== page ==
Traveling Through Food: Ethiopia



0 comments
In a perfect world, I would be bi-coastal, living and eating in both Los Angeles and New York, and I would punctuate those moments with open-ended treks across the globe, taking my time to sample all of the incredible food the peoples of this planet have to offer.

It is not a perfect world.  But ... because I live in a cosmopolitan mecca where the peoples of the planet flock, I am lucky to enjoy the perfect compromise of traveling through my food.  India.  Italy.  Thailand.  Peru.  Some of my most memorable meals have been ethnic — a new spice, a new texture, a new dish.  It's like Christmas morning.  A true exploration for me.  And the hotter the better.

MERKATO EHTIPIAN RESTAURANT: Chicken Doro Wot and Vegetable Combination Plate.
A favorite adventure has been my culinary trip to Ethiopia, via (conveniently enough) Little Ethiopia, which runs along Fairfax in the heart of Los Angeles.  Full of heat and spice, yet also delicate and nuanced (like Merkato's Chicken Doro wot and buttered cabbage, respectively), Ethiopian food is a tactile experience, built around a tangy, spongy flat bread called injera.  It is truly unlike anything I've ever had in other cuisines — which made me love it instantly.

Most dishes are served atop this crepe-esque bread, which gorgeously soaks up the various sauces and flavors, and instead of utensils, you are served a separate plate of injera, rolled up and piled high.  With it, you scoop up the various lentils, stews, vegetables and salsas.  It's remarkably fun, interactive, and delicious.  I'm not gonna lie ... I'm obsessed with scooping up the juice-soaked injera after I've polished off the vibrant tomato salsa and licking it off my fingers.  Anything that lets you do that in public is just freakin' awesome.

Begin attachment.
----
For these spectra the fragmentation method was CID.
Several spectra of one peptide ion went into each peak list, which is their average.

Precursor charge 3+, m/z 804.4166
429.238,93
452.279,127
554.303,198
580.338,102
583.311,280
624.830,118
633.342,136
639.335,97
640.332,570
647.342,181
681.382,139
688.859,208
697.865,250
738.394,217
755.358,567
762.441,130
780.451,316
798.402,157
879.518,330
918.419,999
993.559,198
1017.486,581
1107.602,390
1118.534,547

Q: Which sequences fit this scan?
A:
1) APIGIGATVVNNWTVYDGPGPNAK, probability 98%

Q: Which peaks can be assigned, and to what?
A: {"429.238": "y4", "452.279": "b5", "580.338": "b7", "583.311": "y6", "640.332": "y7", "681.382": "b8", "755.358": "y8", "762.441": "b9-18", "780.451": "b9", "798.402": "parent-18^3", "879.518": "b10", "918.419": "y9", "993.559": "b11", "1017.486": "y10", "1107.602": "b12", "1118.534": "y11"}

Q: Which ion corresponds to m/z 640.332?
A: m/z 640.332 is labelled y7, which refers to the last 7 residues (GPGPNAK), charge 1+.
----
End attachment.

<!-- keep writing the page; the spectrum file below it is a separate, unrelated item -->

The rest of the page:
Though the dishes may look similar (even unremarkable), the differences between a beef stew and a simmered pork dish are quite distinct.  The depth of flavor in the spice mixtures is just unmatched — the combination of ginger, garlic and peppers makes even vegetables stand up to entree status.  Add a good Ethiopian beer like Hakim Stout, also unique in its flavor, and any Ethiopian meal will truly transport you to a place and a culture to which most have little ready access.

My favorites?  Almost anything at Merkato Ethiopian Restaurant, followed by Messob, across the street.  The Doro Wot (a long-simmered chicken and pepper stew) at Messob was superior to Merkato, but the lentils and vegetables at Merkato made me want to cry.  I have yet to try Meals by Genet, which I am told has the best Doro Wot in Los Angeles.  That's my next culinary trip ... and happily all I have to do is drive over the hill to get there.

0 comments:

Post a Comment

newer post older post